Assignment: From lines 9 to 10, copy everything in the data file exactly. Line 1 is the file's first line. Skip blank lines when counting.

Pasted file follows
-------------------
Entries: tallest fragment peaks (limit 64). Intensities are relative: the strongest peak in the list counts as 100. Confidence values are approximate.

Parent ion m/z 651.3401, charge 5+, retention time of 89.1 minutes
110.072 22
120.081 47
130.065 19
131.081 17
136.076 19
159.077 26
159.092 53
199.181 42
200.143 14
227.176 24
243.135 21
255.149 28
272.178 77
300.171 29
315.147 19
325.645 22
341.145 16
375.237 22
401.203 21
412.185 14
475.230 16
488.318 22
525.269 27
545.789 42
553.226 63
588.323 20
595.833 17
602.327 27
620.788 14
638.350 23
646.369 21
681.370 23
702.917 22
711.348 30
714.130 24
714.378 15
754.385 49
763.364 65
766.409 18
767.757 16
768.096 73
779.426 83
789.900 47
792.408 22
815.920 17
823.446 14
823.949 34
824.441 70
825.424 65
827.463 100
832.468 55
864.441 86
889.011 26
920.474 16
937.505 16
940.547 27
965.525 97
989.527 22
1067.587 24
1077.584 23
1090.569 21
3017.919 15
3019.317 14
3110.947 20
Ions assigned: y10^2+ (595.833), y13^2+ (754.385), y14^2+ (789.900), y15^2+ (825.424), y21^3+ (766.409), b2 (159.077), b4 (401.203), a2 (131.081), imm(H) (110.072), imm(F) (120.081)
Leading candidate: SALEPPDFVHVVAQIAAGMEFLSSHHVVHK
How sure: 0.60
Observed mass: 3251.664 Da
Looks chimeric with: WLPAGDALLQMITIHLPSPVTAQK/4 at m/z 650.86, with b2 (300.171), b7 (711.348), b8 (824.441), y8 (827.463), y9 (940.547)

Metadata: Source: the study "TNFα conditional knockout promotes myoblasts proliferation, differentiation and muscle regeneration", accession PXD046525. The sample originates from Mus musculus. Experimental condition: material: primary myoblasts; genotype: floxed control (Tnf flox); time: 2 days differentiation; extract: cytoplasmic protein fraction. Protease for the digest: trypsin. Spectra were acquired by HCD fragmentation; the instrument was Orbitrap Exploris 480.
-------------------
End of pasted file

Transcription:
159.092 53
199.181 42